How do I scale my service business?
Eventually most service business owners ask themselves if they might be able to make more money, work fewer hours, expand or exit from their business at some point in the future. They believe that scaling might be the key to this next step, but when it comes to the concept of scale, most of what they read or hear about seems to relate to product or tech companies. So how do you scale a service business?
It is important to understand that scaling is somewhat different than traditionally growing a business. Scaling requires a company to reduce the incremental cost of adding a unit of revenue, but that can be difficult to do when the incremental revenue is generated by incremental effort and time on the part of the service provider.
After researching service businesses in the legal, accounting, engineering, construction and consulting industries it is clear that there are some similarities in both strategy and execution as these types of service companies begin to scale.
Difference Between Product and Service Businesses
To begin scaling your business, it is important to recognize the differences between product and service businesses:
- Products are tangible while services are intangible. You can’t see, touch, taste, hear or smell them. You may be able to see, touch, taste, hear or smell the result of the service, but not the service itself.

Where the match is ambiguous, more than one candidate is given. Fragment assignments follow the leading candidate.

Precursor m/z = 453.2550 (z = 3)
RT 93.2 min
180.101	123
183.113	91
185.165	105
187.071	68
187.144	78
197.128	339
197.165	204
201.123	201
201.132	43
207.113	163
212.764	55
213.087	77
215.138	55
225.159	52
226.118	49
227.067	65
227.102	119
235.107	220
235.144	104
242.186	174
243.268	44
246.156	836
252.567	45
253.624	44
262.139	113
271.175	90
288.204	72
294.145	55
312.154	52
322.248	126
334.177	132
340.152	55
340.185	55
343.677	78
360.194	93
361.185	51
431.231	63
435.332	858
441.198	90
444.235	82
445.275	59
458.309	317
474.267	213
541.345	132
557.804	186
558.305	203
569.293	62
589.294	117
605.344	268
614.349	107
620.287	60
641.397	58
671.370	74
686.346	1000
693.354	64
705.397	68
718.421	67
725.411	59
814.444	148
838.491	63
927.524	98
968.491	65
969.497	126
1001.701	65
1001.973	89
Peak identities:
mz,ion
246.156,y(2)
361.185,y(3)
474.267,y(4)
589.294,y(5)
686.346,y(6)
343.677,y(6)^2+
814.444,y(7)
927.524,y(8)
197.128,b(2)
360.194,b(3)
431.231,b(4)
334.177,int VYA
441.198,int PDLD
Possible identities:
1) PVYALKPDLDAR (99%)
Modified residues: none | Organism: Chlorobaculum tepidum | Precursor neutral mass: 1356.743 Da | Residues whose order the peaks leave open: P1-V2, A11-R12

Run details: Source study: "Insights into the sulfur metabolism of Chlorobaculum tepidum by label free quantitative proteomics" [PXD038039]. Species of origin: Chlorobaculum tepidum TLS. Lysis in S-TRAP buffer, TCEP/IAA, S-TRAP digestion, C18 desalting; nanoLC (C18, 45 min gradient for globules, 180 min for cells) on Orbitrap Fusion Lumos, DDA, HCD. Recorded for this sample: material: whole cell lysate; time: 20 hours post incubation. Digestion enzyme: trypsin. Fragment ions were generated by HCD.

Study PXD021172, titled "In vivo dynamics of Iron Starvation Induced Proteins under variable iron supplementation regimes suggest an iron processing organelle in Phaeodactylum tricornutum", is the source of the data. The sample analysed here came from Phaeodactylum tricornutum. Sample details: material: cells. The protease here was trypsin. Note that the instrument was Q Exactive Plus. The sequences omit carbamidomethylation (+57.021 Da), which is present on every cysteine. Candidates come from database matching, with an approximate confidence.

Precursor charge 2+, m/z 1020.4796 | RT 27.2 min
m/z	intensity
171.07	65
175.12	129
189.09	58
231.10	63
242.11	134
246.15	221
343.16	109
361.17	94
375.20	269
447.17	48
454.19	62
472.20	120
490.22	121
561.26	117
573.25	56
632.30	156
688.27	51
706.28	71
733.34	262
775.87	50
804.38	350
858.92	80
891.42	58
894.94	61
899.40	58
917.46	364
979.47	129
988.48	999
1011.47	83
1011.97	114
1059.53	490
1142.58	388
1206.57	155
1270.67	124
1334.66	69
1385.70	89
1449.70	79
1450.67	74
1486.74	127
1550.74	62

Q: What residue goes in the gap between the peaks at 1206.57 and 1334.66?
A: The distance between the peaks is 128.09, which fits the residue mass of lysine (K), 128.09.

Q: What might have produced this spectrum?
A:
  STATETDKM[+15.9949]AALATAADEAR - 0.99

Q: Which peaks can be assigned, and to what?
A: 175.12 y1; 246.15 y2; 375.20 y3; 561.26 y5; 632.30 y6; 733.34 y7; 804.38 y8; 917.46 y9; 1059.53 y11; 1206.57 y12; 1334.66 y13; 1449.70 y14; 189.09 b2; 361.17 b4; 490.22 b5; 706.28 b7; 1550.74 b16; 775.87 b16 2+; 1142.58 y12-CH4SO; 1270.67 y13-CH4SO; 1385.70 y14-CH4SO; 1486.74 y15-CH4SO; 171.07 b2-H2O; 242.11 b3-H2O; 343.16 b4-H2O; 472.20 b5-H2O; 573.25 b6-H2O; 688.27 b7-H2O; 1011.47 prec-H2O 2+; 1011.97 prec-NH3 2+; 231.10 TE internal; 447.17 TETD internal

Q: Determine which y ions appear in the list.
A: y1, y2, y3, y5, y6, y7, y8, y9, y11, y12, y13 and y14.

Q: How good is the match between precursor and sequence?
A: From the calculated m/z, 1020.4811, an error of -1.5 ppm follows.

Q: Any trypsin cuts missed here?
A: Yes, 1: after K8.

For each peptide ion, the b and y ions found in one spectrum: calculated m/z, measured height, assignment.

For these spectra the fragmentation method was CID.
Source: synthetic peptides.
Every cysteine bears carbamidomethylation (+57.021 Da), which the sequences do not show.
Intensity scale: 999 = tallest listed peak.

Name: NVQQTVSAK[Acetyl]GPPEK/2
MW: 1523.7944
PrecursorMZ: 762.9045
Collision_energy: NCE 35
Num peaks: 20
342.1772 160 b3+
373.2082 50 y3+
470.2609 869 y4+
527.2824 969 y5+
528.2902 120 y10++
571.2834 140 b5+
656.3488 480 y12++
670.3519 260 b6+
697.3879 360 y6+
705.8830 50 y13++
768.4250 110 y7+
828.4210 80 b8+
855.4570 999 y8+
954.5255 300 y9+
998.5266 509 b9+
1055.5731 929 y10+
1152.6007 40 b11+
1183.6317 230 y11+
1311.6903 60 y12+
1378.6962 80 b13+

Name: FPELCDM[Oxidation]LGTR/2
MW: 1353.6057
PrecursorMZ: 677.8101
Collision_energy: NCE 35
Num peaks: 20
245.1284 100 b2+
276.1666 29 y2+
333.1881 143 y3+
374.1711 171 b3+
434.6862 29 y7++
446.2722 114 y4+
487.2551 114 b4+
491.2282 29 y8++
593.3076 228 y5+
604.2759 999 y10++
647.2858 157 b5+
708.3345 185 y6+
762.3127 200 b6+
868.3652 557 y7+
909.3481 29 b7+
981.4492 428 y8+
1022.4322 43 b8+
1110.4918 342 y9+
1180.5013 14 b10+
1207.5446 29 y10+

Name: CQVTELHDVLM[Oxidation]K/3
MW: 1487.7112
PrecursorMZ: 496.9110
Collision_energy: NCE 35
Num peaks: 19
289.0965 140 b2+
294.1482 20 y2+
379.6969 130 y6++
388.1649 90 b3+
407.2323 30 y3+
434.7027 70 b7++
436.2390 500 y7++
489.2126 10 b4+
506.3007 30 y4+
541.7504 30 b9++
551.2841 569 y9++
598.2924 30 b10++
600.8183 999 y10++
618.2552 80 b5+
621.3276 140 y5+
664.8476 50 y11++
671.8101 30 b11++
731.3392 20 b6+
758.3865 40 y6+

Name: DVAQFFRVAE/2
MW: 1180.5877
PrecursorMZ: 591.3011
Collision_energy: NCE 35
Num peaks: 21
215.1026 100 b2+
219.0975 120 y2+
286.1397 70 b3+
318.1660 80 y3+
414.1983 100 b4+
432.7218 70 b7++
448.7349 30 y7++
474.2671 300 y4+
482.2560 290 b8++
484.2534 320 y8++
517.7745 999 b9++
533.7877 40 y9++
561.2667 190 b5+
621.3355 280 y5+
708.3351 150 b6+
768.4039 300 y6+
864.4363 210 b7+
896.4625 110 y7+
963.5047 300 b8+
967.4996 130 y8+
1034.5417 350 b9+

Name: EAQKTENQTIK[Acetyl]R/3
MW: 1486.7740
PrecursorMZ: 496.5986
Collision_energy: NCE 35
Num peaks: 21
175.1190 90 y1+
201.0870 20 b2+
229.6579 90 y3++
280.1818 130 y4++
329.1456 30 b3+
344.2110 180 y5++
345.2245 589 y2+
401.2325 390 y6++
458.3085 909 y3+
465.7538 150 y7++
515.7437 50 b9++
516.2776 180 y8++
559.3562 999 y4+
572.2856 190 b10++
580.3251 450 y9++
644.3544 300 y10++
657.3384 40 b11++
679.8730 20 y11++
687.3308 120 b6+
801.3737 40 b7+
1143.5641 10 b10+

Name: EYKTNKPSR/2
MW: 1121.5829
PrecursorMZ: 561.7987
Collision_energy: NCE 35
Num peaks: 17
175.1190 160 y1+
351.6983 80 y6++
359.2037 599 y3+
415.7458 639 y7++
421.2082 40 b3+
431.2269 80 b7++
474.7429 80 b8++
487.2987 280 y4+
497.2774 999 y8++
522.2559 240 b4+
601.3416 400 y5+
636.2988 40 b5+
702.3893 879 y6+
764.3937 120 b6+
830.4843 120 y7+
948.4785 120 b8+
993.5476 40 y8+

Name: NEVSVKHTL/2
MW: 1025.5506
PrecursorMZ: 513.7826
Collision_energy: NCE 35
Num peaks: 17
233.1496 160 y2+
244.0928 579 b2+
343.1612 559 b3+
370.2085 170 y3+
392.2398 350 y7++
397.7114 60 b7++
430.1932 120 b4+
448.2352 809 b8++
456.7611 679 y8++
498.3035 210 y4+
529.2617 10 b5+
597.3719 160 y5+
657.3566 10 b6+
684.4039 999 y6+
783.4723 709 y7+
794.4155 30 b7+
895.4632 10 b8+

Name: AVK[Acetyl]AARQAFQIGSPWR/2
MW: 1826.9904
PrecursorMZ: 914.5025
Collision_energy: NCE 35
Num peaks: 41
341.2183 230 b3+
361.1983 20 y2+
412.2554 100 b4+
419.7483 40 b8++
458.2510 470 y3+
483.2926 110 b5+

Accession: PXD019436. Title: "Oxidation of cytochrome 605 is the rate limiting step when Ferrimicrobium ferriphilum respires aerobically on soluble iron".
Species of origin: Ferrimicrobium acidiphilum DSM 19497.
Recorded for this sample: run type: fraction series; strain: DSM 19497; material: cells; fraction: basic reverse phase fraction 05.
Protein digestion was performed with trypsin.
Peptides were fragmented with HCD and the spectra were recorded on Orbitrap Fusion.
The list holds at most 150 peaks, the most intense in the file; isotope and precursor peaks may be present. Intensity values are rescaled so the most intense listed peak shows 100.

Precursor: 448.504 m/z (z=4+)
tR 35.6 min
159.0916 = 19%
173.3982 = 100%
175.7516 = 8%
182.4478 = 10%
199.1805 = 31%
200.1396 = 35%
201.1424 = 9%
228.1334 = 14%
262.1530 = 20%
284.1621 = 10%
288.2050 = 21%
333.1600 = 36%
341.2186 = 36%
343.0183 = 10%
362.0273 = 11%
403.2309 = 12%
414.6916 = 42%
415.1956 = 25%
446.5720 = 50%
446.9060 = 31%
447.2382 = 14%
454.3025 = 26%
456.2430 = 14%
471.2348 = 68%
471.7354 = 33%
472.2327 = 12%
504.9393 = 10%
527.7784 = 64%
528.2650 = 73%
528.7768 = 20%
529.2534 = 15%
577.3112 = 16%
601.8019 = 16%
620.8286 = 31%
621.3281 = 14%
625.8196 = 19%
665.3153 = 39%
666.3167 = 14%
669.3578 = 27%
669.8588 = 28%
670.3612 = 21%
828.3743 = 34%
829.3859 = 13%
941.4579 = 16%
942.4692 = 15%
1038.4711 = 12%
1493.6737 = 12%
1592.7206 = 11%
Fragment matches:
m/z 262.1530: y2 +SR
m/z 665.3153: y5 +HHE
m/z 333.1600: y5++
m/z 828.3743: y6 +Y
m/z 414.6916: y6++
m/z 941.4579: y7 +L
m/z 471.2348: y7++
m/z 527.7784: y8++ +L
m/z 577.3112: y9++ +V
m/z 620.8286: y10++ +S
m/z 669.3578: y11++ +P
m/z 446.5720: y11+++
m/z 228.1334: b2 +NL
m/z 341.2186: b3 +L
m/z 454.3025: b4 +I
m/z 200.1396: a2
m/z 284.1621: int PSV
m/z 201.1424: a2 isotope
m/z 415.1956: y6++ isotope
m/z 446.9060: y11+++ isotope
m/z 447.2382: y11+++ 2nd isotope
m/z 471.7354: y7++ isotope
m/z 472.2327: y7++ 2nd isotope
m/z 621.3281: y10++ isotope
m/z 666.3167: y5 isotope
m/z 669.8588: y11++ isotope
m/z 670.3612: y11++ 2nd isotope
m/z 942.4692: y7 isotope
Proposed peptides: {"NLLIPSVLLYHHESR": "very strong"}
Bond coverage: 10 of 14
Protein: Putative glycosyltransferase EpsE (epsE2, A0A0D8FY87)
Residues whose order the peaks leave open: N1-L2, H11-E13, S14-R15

- Other than live products (food, plants, etc.) products are able to be stored and are, to some extent, nonperishable, while services cannot be stored – . That means that if the time it takes to deliver a service is not used, that time perishes forever – it cannot be stored on a shelf for some later use.
- Products are often standardized while services are variable and usually customized. Because they are delivered by people, even if the same person is delivering the service to two different customers, there will always be some variation in how the service is performed. Two attorneys, two accountants, two barbers will not deliver a service in the same way though the outcome or result may be the same – a document, a tax return, a haircut. Virtually everything is customized vs. standardized, even if only slightly, because no two customers have exactly the same needs or situation.
- Products are independent from the person selling or delivering them (every customer receives the same thing) while services are inseparable from the person delivering the service. The bug service person may essentially perform the same treatment on your house, but no two people have the same personality so no two service delivery people will interact with the customer in the exact same way. The same goes for attorneys, CPAs, barbers, designers, etc. The skill set and process followed may be the same but the personality of the deliverer is always different. Products, on the other hand, are standardized. In the customers’ hands they are the same, all the time, regardless of who hands them the box.
The Key to Scaling
The key to scaling is to reduce the incremental cost of delivering each additional unit of revenue. Product companies can do this in many different ways – standardizing, automating, re-engineering, creating derivatives of existing products, etc. But what can you do to make your services more tangible, nonperishable, standard, and more independent from the service provider? Here are some simple examples to get you thinking: